Parshas Nasso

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Parshas Nasso

 

The Torah tells us in this week’s Torah portion about the unbelievable sacrifices brought by the leaders of the Jewish tribes during the dedication of the tabernacle. Before anyone brought anything to the tabernacle, the leaders of the tribes quickly took the opportunity to bring special sacrifices. It was such an amazing act, that the Torah spends an awfully long time describing every detail of each and every sacrifice of each and every leader. All of this, despite the fact that each of the sacrifices ended up exactly the same. Such an amazing act deserves its own separate set of passages, instead of a brief summation of the entirety.

Rashi is curious to know what brought the leaders of the tribes to bring such a charitable contribution to the dedication of the tabernacle before anyone else. Rashi explains that when all of the Jewish people brought the materials for the building of the tabernacle, the leaders of the tribes were left out. They made a joint decision to let the Jewish people bring whatever it is they were to bring, and they’ll finish off the rest. Sounds like a good plan! However, it so happened that the Jewish people were so eager to build the tabernacle and receive the highest connection possible with the Almighty, that within 72 hours there was nothing left to bring. There in fact so was so much donated, Moshe had to stop the Jewish people from brining anymore. Due to this occurrence, the leaders of the tribes said this time we’re not making the same mistake, and joyfully gave first, before anyone else.

Although the leaders of the tribes rectified what happened originally, Rashi points out in Parshas Vayakhel that they lost a letter from their name (the letter yud). This is to indicate, as Rashi says, a point of laziness on their part. The Torah hints to us that by sitting back and waiting for everyone else, one is deemed lazy.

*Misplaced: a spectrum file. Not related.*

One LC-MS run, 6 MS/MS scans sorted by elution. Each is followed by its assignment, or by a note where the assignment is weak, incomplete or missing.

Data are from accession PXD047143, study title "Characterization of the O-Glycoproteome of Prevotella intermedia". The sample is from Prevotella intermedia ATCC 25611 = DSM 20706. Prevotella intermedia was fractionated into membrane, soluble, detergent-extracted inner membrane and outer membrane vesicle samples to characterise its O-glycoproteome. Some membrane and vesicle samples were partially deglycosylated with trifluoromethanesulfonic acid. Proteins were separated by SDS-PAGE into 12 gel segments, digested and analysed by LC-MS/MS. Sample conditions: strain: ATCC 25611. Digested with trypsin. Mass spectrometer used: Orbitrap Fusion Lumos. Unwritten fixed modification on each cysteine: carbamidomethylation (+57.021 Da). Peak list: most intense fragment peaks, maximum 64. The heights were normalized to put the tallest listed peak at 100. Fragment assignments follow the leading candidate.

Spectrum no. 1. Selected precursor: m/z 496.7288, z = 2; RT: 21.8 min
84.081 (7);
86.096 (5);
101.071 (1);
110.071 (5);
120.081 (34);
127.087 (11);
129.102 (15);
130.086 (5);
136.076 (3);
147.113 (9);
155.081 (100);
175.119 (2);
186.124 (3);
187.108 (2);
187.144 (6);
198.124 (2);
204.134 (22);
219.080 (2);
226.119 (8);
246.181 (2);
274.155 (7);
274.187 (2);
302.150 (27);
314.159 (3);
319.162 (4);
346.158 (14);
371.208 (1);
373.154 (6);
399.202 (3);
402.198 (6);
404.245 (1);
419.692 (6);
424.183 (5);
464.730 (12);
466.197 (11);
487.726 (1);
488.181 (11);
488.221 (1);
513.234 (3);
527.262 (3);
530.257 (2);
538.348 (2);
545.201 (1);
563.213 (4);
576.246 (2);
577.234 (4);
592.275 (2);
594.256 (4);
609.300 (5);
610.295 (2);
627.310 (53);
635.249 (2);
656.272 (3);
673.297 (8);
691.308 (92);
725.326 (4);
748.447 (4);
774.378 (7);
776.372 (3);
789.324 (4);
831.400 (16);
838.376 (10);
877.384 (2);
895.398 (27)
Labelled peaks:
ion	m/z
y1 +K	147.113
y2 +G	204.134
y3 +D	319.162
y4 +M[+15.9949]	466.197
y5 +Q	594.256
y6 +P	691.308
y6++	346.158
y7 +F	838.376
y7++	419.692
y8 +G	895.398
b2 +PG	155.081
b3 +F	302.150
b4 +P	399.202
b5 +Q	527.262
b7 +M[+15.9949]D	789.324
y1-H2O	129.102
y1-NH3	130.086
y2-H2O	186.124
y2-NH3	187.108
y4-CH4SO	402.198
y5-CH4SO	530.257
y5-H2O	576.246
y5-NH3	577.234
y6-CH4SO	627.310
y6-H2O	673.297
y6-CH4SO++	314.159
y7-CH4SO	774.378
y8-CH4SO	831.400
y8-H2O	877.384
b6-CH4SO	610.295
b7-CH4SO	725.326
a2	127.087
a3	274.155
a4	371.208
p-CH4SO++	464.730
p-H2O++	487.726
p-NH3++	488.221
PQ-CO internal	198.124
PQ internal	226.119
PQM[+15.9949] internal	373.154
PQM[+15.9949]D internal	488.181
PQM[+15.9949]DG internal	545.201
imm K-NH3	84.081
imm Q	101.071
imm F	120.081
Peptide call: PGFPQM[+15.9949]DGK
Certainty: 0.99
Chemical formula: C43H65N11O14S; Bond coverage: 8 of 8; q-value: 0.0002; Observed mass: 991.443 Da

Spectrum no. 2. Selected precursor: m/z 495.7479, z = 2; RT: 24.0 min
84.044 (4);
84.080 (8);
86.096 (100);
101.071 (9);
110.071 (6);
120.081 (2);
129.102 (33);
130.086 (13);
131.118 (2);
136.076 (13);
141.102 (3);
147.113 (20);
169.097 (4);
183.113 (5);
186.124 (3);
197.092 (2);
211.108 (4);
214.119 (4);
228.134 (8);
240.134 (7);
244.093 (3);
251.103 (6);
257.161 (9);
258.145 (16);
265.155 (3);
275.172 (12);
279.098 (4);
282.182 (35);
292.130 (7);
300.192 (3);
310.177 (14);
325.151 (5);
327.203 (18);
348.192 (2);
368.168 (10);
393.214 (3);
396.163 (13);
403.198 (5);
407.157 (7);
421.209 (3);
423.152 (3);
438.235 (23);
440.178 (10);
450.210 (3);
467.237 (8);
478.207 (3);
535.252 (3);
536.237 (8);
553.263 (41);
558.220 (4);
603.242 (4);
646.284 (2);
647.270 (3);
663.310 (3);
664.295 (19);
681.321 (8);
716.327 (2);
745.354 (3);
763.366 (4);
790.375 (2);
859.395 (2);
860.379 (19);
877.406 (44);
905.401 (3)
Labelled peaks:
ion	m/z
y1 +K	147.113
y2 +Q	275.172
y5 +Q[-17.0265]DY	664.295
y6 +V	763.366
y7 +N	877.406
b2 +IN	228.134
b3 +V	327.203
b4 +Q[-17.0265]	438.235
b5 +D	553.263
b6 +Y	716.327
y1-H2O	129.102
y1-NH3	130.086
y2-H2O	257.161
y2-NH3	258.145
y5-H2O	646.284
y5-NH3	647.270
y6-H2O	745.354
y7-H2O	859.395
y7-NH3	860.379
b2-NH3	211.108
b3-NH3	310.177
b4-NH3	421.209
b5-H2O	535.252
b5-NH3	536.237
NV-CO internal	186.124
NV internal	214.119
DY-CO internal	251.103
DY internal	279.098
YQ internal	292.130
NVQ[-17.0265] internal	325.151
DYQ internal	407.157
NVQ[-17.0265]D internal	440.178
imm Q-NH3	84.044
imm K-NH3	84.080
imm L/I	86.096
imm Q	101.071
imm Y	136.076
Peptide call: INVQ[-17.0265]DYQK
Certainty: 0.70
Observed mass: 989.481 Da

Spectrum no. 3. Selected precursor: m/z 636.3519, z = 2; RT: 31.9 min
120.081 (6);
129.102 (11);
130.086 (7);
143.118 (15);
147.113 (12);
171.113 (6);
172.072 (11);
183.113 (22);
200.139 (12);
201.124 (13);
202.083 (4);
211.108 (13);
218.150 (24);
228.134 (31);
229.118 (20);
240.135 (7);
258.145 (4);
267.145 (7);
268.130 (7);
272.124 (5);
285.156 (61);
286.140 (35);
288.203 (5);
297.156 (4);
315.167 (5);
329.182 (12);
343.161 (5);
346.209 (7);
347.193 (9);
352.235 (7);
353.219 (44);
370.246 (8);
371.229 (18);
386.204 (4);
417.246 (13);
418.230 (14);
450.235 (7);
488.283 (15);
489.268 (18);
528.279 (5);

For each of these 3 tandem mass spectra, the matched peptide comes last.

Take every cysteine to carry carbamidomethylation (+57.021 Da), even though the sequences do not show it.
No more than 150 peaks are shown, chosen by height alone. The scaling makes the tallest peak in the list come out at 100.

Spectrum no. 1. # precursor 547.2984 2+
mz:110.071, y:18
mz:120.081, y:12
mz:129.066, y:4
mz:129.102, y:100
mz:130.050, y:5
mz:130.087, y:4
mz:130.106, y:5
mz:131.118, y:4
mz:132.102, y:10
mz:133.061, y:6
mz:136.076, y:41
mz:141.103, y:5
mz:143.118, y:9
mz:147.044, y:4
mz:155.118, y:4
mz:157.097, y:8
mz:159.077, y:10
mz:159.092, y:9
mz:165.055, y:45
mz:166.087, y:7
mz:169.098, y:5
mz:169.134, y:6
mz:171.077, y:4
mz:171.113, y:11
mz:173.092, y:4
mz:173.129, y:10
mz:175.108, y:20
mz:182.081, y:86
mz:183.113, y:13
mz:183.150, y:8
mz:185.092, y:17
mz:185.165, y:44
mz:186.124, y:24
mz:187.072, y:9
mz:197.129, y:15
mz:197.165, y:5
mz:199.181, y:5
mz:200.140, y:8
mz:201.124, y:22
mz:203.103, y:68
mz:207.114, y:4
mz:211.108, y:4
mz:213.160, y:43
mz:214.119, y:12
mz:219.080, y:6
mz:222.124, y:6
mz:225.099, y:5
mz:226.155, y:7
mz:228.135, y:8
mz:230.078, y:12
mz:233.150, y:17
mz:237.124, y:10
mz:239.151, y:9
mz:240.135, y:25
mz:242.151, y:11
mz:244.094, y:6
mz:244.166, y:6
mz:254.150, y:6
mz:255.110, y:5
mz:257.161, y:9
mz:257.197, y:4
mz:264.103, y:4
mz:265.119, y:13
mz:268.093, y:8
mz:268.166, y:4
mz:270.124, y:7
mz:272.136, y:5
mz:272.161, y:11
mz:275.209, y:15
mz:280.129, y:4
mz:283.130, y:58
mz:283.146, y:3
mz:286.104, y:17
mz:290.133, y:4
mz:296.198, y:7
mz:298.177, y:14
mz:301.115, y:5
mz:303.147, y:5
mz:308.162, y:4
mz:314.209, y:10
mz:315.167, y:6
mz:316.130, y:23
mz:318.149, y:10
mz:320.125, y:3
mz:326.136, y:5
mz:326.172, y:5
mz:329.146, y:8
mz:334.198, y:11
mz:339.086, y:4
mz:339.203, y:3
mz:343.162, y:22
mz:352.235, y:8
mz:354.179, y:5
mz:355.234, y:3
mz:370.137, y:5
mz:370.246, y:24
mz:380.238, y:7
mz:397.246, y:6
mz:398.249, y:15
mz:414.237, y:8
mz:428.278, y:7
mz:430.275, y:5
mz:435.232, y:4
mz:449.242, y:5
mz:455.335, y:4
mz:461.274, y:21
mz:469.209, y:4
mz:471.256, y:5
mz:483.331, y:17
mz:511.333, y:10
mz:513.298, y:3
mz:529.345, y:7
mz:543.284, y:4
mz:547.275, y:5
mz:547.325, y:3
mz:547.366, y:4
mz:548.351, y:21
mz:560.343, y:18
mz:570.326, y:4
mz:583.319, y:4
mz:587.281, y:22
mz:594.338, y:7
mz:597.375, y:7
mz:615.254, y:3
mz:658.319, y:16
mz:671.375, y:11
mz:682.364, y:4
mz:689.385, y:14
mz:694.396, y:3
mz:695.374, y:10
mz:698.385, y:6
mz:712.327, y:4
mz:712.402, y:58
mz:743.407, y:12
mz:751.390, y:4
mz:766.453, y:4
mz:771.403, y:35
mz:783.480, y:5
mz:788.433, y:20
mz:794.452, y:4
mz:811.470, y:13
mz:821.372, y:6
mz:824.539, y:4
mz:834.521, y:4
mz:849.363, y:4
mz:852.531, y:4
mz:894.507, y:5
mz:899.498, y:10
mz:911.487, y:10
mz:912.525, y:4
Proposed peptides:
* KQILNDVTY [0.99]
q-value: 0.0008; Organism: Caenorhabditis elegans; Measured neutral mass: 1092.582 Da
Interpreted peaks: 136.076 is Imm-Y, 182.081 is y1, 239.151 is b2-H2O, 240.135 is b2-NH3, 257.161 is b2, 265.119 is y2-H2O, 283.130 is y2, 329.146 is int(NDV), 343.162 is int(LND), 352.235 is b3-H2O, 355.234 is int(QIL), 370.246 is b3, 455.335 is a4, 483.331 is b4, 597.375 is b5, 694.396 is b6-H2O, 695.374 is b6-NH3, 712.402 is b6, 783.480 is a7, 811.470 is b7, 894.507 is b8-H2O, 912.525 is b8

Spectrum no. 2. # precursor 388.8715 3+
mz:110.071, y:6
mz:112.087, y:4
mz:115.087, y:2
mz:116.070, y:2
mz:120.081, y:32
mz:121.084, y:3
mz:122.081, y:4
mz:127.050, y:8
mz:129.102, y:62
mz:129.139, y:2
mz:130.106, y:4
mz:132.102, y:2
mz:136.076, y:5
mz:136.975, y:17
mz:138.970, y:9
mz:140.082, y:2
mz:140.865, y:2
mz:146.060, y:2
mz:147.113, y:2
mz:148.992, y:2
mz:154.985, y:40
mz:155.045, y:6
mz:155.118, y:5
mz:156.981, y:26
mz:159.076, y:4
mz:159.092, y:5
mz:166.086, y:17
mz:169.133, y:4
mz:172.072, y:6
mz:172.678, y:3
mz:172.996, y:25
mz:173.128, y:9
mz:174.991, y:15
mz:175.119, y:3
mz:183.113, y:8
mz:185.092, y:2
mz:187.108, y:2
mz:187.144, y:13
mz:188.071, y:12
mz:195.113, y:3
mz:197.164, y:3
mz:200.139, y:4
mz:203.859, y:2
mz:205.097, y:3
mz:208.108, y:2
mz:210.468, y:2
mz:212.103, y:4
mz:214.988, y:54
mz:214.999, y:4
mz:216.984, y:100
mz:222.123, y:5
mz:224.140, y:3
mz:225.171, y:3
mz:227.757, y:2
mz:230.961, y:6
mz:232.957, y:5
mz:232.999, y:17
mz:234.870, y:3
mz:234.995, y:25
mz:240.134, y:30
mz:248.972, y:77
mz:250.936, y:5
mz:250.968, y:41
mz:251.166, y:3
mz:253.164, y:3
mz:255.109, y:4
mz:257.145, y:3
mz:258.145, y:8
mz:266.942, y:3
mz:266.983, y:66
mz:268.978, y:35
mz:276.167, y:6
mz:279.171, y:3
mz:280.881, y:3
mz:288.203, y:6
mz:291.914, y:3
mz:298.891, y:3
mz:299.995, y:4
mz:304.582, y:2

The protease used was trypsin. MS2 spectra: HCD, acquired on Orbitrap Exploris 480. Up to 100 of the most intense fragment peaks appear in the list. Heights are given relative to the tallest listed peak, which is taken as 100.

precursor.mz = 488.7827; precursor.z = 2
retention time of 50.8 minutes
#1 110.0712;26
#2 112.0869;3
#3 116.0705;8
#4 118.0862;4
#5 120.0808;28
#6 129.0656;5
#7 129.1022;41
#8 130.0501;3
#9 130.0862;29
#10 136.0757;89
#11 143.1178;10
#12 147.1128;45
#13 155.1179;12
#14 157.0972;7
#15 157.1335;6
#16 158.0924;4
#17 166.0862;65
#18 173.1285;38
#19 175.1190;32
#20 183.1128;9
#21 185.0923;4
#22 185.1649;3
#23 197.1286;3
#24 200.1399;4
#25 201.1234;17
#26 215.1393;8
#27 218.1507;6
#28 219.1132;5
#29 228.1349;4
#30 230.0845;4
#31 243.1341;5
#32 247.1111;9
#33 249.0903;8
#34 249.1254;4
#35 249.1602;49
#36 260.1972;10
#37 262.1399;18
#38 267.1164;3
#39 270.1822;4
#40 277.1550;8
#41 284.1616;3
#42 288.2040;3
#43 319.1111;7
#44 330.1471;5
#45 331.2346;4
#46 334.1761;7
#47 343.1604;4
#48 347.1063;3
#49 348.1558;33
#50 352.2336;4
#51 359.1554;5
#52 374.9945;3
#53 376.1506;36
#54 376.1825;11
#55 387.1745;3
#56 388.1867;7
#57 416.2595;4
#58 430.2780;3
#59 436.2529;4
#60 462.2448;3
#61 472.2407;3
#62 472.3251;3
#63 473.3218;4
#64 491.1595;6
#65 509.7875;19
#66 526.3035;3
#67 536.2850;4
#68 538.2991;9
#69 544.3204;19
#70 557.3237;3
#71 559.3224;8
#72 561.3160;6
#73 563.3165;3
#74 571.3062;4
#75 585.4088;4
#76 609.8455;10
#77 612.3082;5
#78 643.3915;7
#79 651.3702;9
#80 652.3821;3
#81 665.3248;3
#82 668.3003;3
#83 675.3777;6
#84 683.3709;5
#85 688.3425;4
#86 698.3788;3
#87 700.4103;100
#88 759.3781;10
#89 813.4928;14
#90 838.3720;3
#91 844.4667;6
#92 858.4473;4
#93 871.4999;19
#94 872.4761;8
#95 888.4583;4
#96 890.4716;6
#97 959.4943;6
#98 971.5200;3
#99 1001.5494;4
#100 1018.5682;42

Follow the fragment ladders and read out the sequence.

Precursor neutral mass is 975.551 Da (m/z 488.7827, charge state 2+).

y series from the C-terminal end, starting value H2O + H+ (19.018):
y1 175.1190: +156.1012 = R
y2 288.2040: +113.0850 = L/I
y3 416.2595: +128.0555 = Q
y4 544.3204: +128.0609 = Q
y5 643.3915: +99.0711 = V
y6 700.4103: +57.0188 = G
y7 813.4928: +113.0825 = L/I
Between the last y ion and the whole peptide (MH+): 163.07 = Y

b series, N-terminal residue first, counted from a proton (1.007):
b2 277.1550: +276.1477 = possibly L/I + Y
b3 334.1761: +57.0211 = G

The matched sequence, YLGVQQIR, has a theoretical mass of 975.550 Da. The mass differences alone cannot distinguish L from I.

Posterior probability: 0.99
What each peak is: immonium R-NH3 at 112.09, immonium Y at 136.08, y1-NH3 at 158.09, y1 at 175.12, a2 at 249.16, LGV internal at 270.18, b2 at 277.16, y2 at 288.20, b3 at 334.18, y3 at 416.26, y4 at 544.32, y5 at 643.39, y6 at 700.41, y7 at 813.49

When you think about it, there is a question begging to be asked. How could what the leaders of the tribes did be called lazy? The leaders were doing something remarkable. They had the ability to give everything for the tabernacle and leave everyone else out. Yet, they gave the rest of the Jewish people the opportunity to join in on such a tremendous mitzvah. Such an act of kindness seems commendable. Where is the laziness that the Torah hints to?

What the Torah is teaching us is a tremendous lesson in life. Many times we have an inspiration to do something, but think of ways to wiggle out of it. Sometimes it’s an inspiration to learn more, to give more, or to act in a more proper fashion. Everyone is inspired at one point or another. But, there’s always a way out. Not only do we find a way to silence the inspiration, but many times we do it in a way as if we’re doing the more commendable act. The leaders of the tribes thought letting the Jewish people give to the dedication of the tabernacle first was a great form of giving on their part. Only when there was nothing left to give did they realize the error of their way. They came to the conclusion at that point when there’s an inspiration for service to the Almighty, you must jump on it immediately without question. DON’T WAIT!

Due to the unbelievable level of the leaders of the tribes, they were able to realize their error and rectify the issue. Not always is it so easy. To realize what’s right in every situation usually takes an outsiders opinion, preferably a Torah scholar. However, when that inspiration comes, grab hold right away and don’t look back. One thing is for sure, you won’t be coined lazy.

 

 

GOOD SHABBOS!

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